The simple fact that this question is being debated on an authentically intellectual website is preposterous. While grades are not the only measure of a student’s capabilities, it is definitely the most accurate. Not only do grades show actual comprehension of the subject matter, they also evaluate a student’s willingness to participate in class, their desire to attain understanding of the subject, and the student’s level of maturity.
With that being said, simply looking at a report card cannot give the college an accurate assessment of the studen’t abilities. To truly understand the scholastic aptitude of a student, it is necessary to look at all areas in which the student is being graded. Is the student coming to class regularly? When in class, is the student willing and/or able to participate? Is the student completing homework assignments? How well is the student doing on tests?
Each of these areas of concentration have inherent relationships to emotional and physical traits of the student. If a student rarely attends class, but does well on the tests, it could be an indication that the student finds the class to be remedial. If a student shows up to every class but never turns in assignments, it could show that they want to be involved, but are not responsible enough to work independently. If a student comes to class regulary, participates in class, turns in assignments on time, and does well on the tests, that student should be rewarded with a higher grade than the other students.
If we look at grades from a psychological perspective, they are nothing more than rewards for good behavior. Reward systems are used with nearly every group that is subject to the scrutiny of another group. Dogs are given treats by their masters when they hold their urine until they are outside. Toddlers may get their favorite cookie if they behaved well on a trip to the supermarket. Teenagers are given more freedom as they demonstrate more responsibility. Even adults are rewarded (although not as often as we would like) with raises for working at or above expected levels.
It is the professor’s responsibility to analyze grades throughout semesters (or quarters, depending on how each learning establishment is set up). As is true with any profession, not all professors utilize the tools that they have at their disposal. Each professor will look at their grading system differently. Some will grade on a curve, depending on where he/she feels the class is as a whole intellectually. Some are more rigid about their grading system than they are with their parenting. Neither way of grading is wrong…they are just different.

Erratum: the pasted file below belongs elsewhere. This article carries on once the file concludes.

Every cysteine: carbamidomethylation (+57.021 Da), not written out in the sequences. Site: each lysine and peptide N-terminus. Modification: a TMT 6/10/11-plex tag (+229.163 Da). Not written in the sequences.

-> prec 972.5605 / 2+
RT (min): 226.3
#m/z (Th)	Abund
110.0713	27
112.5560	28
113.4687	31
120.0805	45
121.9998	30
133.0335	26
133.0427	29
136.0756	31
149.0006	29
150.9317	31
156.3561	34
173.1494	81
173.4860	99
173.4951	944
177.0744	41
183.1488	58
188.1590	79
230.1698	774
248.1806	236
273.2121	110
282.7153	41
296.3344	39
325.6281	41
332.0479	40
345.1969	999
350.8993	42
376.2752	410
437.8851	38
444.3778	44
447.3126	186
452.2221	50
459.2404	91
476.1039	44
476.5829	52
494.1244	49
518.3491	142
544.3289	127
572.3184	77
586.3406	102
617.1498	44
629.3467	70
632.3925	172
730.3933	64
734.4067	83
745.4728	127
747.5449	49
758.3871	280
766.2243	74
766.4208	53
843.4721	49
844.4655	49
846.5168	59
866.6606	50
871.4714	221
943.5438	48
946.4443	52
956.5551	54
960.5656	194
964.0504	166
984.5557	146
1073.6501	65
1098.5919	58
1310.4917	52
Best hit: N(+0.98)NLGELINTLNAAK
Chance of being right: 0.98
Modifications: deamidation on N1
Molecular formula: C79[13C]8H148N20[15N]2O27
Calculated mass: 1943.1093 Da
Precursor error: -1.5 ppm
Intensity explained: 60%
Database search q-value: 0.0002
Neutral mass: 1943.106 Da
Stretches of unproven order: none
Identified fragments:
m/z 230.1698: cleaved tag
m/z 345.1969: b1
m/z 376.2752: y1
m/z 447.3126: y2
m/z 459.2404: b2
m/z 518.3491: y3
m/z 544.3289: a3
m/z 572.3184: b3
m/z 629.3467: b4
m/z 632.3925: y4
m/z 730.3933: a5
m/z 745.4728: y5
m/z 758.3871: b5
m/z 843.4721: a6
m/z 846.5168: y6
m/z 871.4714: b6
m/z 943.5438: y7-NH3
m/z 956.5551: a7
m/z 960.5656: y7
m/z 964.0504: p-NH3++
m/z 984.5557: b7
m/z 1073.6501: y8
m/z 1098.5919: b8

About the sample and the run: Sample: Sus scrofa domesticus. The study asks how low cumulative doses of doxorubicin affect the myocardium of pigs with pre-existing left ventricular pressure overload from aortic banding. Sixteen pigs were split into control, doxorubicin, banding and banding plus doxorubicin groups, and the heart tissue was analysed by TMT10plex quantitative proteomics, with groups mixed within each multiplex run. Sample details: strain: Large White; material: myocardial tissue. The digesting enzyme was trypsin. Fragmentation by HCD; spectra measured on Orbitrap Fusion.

Learning how to work up to the standards of each individual professor is part of the education tthat you receive in college. It is preparation for a world of employers that all look for different qualities in potential employees. The one quality that every employer looks for is education. The higher the degree attained, the more money that a candidate is likely to start out making.
Where some believe that taking away all grading systems would level the playing field. I believe that eliminating grades is not a way to elevate everyone to a higher level; it brings everyone down to the lowest common denominator, which, of course, is money. Without grades, an employer could only look at the name (and cost) of the university; therefore, the children of the wealthiest parents would be considered the best candidates, regardless of their performance at that school. In my opinion, that would ultimately lead to a caste system that would rival India’s treatment of the “untouchables”.